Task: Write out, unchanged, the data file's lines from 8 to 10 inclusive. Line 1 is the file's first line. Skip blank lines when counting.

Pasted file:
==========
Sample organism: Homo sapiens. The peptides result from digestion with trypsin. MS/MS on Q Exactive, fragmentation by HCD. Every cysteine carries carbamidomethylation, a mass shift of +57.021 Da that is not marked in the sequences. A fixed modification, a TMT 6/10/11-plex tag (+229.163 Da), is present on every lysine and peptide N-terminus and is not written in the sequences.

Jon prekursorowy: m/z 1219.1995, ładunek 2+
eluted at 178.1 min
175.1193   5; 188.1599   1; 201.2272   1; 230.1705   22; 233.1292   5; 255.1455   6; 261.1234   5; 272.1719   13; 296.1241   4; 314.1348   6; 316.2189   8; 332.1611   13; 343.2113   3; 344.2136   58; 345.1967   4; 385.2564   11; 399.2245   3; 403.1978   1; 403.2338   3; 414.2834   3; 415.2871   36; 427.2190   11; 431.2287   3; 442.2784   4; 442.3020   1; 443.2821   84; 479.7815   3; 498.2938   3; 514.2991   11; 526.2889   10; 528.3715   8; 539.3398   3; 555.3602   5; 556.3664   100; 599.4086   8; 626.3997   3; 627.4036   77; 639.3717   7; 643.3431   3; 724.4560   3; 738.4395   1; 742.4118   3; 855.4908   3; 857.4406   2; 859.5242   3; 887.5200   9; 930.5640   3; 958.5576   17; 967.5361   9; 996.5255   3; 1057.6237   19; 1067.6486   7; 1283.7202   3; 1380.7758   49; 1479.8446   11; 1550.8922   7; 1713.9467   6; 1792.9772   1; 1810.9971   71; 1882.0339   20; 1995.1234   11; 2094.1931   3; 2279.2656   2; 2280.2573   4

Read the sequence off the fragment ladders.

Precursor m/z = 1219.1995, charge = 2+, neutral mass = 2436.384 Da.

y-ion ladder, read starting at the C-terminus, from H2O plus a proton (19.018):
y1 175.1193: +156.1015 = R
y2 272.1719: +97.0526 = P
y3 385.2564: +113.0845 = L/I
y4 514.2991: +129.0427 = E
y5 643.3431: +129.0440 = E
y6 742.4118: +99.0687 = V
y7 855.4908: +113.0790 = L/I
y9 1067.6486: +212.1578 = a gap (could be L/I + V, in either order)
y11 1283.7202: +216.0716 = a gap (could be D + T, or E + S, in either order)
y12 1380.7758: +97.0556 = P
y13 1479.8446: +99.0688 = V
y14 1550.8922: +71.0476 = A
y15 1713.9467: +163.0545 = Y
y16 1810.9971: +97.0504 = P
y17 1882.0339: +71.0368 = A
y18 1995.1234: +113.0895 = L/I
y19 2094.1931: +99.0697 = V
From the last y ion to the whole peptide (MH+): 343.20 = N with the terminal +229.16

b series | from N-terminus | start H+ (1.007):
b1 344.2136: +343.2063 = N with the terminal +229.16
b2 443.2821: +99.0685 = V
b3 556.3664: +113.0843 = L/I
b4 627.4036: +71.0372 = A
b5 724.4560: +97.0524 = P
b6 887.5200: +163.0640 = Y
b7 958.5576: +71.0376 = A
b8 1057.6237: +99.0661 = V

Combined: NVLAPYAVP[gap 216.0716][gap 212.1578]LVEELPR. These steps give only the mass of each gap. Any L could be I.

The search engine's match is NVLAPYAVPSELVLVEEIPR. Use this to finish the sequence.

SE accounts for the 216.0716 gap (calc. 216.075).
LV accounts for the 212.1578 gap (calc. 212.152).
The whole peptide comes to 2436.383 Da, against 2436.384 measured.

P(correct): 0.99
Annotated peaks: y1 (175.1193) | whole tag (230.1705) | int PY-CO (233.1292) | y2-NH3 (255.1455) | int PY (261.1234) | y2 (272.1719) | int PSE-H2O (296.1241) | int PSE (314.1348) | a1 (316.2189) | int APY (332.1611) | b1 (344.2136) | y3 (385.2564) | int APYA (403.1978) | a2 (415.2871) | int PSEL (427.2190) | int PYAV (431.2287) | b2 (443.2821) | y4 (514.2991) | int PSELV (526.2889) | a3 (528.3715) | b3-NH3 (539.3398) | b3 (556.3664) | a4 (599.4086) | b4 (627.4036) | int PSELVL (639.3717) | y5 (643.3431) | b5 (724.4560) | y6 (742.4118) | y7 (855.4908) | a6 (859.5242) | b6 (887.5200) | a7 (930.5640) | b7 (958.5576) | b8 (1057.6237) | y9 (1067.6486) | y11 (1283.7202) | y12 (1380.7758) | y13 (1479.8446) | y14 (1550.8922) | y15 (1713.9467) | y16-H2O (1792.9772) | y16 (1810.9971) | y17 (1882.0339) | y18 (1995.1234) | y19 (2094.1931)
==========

y1 175.1193: +156.1015 = R
y2 272.1719: +97.0526 = P
y3 385.2564: +113.0845 = L/I